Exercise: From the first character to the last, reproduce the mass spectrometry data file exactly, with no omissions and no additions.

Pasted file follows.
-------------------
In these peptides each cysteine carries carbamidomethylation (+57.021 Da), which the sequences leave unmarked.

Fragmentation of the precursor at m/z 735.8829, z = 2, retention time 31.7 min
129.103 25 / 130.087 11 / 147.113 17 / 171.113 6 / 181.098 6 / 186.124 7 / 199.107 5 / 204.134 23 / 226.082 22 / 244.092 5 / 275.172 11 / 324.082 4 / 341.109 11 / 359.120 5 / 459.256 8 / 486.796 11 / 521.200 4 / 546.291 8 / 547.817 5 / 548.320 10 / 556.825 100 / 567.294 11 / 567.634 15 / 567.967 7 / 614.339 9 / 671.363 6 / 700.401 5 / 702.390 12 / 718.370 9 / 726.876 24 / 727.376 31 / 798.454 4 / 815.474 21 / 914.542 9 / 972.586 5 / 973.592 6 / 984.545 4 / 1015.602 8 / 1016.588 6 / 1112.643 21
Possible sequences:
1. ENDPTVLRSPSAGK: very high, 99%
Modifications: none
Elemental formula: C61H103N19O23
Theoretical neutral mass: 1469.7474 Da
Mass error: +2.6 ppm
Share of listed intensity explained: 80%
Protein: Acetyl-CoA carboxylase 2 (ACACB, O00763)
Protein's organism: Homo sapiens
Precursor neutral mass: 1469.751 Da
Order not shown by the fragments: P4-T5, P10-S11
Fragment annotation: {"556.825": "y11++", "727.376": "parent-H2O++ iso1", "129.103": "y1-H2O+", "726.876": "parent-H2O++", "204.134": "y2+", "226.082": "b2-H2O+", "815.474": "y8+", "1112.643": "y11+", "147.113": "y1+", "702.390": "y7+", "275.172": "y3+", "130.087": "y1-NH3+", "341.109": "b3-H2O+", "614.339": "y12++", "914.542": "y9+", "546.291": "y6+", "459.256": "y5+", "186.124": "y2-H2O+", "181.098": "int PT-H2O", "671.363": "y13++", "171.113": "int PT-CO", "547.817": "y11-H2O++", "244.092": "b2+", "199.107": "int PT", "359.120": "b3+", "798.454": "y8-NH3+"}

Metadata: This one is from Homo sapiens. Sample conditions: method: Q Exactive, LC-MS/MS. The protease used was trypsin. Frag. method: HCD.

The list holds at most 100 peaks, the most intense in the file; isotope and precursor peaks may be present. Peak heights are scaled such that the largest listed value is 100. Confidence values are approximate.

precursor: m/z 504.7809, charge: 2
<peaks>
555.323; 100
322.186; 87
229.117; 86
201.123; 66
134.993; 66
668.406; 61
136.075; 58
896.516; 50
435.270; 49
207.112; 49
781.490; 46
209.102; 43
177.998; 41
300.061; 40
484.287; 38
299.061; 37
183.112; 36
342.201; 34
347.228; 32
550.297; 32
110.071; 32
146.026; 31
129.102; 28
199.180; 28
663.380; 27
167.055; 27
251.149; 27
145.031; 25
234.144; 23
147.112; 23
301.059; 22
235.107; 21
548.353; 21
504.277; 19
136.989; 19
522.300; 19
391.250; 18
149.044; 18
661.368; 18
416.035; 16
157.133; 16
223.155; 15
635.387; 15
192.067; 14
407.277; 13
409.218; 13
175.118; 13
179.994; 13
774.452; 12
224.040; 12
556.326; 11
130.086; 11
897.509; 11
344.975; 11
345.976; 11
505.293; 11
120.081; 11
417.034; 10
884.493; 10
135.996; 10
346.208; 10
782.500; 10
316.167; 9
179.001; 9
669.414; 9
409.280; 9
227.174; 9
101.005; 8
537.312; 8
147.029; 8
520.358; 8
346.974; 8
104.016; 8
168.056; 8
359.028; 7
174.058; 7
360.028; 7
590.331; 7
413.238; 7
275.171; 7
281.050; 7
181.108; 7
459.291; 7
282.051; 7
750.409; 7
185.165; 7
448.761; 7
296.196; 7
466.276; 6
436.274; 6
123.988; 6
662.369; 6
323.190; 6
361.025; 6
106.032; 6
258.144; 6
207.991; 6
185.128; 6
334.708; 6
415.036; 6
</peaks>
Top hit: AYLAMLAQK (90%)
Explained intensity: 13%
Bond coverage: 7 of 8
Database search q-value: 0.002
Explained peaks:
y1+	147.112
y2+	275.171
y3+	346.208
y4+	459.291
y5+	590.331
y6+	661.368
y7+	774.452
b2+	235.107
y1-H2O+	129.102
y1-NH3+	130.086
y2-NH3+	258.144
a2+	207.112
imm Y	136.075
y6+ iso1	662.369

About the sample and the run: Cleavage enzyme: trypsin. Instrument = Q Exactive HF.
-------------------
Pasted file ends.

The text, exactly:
In these peptides each cysteine carries carbamidomethylation (+57.021 Da), which the sequences leave unmarked.

Fragmentation of the precursor at m/z 735.8829, z = 2, retention time 31.7 min
129.103 25 / 130.087 11 / 147.113 17 / 171.113 6 / 181.098 6 / 186.124 7 / 199.107 5 / 204.134 23 / 226.082 22 / 244.092 5 / 275.172 11 / 324.082 4 / 341.109 11 / 359.120 5 / 459.256 8 / 486.796 11 / 521.200 4 / 546.291 8 / 547.817 5 / 548.320 10 / 556.825 100 / 567.294 11 / 567.634 15 / 567.967 7 / 614.339 9 / 671.363 6 / 700.401 5 / 702.390 12 / 718.370 9 / 726.876 24 / 727.376 31 / 798.454 4 / 815.474 21 / 914.542 9 / 972.586 5 / 973.592 6 / 984.545 4 / 1015.602 8 / 1016.588 6 / 1112.643 21
Possible sequences:
1. ENDPTVLRSPSAGK: very high, 99%
Modifications: none
Elemental formula: C61H103N19O23
Theoretical neutral mass: 1469.7474 Da
Mass error: +2.6 ppm
Share of listed intensity explained: 80%
Protein: Acetyl-CoA carboxylase 2 (ACACB, O00763)
Protein's organism: Homo sapiens
Precursor neutral mass: 1469.751 Da
Order not shown by the fragments: P4-T5, P10-S11
Fragment annotation: {"556.825": "y11++", "727.376": "parent-H2O++ iso1", "129.103": "y1-H2O+", "726.876": "parent-H2O++", "204.134": "y2+", "226.082": "b2-H2O+", "815.474": "y8+", "1112.643": "y11+", "147.113": "y1+", "702.390": "y7+", "275.172": "y3+", "130.087": "y1-NH3+", "341.109": "b3-H2O+", "614.339": "y12++", "914.542": "y9+", "546.291": "y6+", "459.256": "y5+", "186.124": "y2-H2O+", "181.098": "int PT-H2O", "671.363": "y13++", "171.113": "int PT-CO", "547.817": "y11-H2O++", "244.092": "b2+", "199.107": "int PT", "359.120": "b3+", "798.454": "y8-NH3+"}

Metadata: This one is from Homo sapiens. Sample conditions: method: Q Exactive, LC-MS/MS. The protease used was trypsin. Frag. method: HCD.

The list holds at most 100 peaks, the most intense in the file; isotope and precursor peaks may be present. Peak heights are scaled such that the largest listed value is 100. Confidence values are approximate.

precursor: m/z 504.7809, charge: 2
<peaks>
555.323; 100
322.186; 87
229.117; 86
201.123; 66
134.993; 66
668.406; 61
136.075; 58
896.516; 50
435.270; 49
207.112; 49
781.490; 46
209.102; 43
177.998; 41
300.061; 40
484.287; 38
299.061; 37
183.112; 36
342.201; 34
347.228; 32
550.297; 32
110.071; 32
146.026; 31
129.102; 28
199.180; 28
663.380; 27
167.055; 27
251.149; 27
145.031; 25
234.144; 23
147.112; 23
301.059; 22
235.107; 21
548.353; 21
504.277; 19
136.989; 19
522.300; 19
391.250; 18
149.044; 18
661.368; 18
416.035; 16
157.133; 16
223.155; 15
635.387; 15
192.067; 14
407.277; 13
409.218; 13
175.118; 13
179.994; 13
774.452; 12
224.040; 12
556.326; 11
130.086; 11
897.509; 11
344.975; 11
345.976; 11
505.293; 11
120.081; 11
417.034; 10
884.493; 10
135.996; 10
346.208; 10
782.500; 10
316.167; 9
179.001; 9
669.414; 9
409.280; 9
227.174; 9
101.005; 8
537.312; 8
147.029; 8
520.358; 8
346.974; 8
104.016; 8
168.056; 8
359.028; 7
174.058; 7
360.028; 7
590.331; 7
413.238; 7
275.171; 7
281.050; 7
181.108; 7
459.291; 7
282.051; 7
750.409; 7
185.165; 7
448.761; 7
296.196; 7
466.276; 6
436.274; 6
123.988; 6
662.369; 6
323.190; 6
361.025; 6
106.032; 6
258.144; 6
207.991; 6
185.128; 6
334.708; 6
415.036; 6
</peaks>
Top hit: AYLAMLAQK (90%)
Explained intensity: 13%
Bond coverage: 7 of 8
Database search q-value: 0.002
Explained peaks:
y1+	147.112
y2+	275.171
y3+	346.208
y4+	459.291
y5+	590.331
y6+	661.368
y7+	774.452
b2+	235.107
y1-H2O+	129.102
y1-NH3+	130.086
y2-NH3+	258.144
a2+	207.112
imm Y	136.075
y6+ iso1	662.369

About the sample and the run: Cleavage enzyme: trypsin. Instrument = Q Exactive HF.